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First, I'm not interested in doing this professionally. I am a web developer, a coworker of mine recently left for Spotify and said he will be working mostly in JavaScript for the Spotify Desktop app. He said it uses "Chrome frame" and everything inside is done like a web app (HTML/JS/CSS).

As a web developer who never built anything for Desktop, this is great news. If I can use the technologies I already know and implement them inside some sort of a "frame" and still be able to build a windows or better yet cross platform app.

I know I didn't mention anything about the database, but even a simple hello world desktop app with web technologies would be great to get going.

So how does one go about this? Exactly what do I need/need to know?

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closed as too broad by Andrew Barber Jul 16 at 19:12

There are either too many possible answers, or good answers would be too long for this format. Please add details to narrow the answer set or to isolate an issue that can be answered in a few paragraphs.If this question can be reworded to fit the rules in the help center, please edit the question.

    
It should be noted that there are at least two non-exclusive tiers of web-app-iness. One would be client-side, single-page application style apps, and one would be an app that maintains state with a database or something. (Of course, the best apps are both.) You can learn how to do one without learning much about the other. –  Waleed Khan Sep 2 '12 at 1:35
    
Another related thread here [Can you do Desktop Development using JavaScript?][1] [1]: stackoverflow.com/questions/109399/… Regards, Ben –  benbai123 Sep 2 '12 at 1:46

9 Answers 9

up vote 20 down vote accepted

You may start with Titanium for desktop dev. Also you may have a look at chromiumembedded. It's basically a web browser control based on chromium.

It's written in C++ so you can do all the low level OS stuff you want(Growl, tray icons, local file access, com ports, etc) in your container app, and then all the application logic and gui in html/javascript. It allows you to intercept any http request to either serve local resources or perform some custom action. For example, a request to http://localapp.com/SetTrayIconState?state=active could be intercepted by the container and then call the C++ function to update the tray icon.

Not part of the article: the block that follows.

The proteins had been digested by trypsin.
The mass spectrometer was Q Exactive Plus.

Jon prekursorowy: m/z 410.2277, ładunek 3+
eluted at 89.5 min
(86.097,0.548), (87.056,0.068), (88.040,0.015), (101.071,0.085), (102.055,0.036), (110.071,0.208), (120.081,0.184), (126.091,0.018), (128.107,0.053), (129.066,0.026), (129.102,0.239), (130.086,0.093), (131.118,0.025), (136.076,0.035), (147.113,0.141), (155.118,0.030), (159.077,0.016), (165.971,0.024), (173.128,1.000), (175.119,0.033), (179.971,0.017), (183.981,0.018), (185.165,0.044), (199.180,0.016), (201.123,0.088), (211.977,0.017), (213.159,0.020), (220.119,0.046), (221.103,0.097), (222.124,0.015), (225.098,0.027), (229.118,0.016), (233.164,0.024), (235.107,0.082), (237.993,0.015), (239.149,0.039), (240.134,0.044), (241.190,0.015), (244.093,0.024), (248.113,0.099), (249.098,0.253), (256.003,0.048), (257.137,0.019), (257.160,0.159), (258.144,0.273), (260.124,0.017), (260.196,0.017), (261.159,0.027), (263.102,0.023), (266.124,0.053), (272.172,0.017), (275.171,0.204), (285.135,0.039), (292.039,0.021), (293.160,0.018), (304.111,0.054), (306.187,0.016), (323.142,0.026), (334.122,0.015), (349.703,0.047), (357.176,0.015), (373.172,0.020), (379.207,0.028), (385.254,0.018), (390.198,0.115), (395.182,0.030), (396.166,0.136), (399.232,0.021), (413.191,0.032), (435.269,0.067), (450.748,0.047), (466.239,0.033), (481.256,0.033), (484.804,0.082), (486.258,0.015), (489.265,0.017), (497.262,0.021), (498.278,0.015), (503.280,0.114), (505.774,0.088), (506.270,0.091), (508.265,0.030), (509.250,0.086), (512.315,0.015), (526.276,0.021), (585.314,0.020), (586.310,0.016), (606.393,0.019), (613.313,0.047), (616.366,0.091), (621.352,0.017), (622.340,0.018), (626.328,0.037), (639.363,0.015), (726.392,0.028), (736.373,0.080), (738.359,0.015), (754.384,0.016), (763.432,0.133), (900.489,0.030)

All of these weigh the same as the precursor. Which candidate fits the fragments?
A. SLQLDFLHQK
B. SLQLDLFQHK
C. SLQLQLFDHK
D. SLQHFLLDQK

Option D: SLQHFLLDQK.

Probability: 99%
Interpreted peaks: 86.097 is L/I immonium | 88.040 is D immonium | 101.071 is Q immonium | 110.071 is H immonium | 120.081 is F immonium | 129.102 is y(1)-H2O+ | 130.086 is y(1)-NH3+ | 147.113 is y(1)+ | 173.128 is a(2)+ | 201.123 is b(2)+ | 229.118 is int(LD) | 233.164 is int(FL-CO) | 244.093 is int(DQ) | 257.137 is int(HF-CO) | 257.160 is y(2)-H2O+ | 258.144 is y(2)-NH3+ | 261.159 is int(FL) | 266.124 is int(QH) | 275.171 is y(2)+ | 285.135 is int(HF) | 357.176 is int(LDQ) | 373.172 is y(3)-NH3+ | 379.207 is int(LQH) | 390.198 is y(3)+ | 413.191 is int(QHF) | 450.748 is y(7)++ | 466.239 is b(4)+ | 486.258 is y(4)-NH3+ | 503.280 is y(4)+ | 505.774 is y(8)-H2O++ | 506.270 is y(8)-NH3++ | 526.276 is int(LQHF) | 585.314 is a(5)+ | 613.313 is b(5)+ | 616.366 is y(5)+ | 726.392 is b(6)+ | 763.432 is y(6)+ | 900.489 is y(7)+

It also allows you to create functions that can be called directly from JavaScript.

It's very difficult to debug JavaScript directly in CEF. There's no support for anything like Firebug.

You may also try AppJS.com (Helps to build Desktop Applications. for Linux, Windows and Mac using HTML, CSS and JavaScript)

Also, as pointed out by @Clint, the team at Bracket.io (Adobe) created an awesome shell using Chromium Embedded Framework that makes it much easier to get started. It is called the brackets shell: github.com/adobe/brackets-shell Find out more about it here: clintberry.com/2013/html5-desktop-apps-with-brackets-shell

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CEF has chrome dev tools built in it so you can use it to debug js. AppJS also has low level access to OS using nodejs APIs. –  Morteza M. Sep 12 '12 at 9:22
    
The team at Bracket.io (Adobe) created an awesome shell using Chromium Embedded Framework that makes it much easier to get started. It is called the brackets shell: github.com/adobe/brackets-shell Find out more about it here: clintberry.com/2013/html5-desktop-apps-with-brackets-shell –  Clint Aug 13 '13 at 18:36

maybe you are looking for this? https://github.com/appjs/appjs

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This appears to have been deprecated by the appjs creators –  Dan Esparza Jul 14 at 14:50

It seems the solutions for HTML/JS/CSS desktop apps are in no short supply.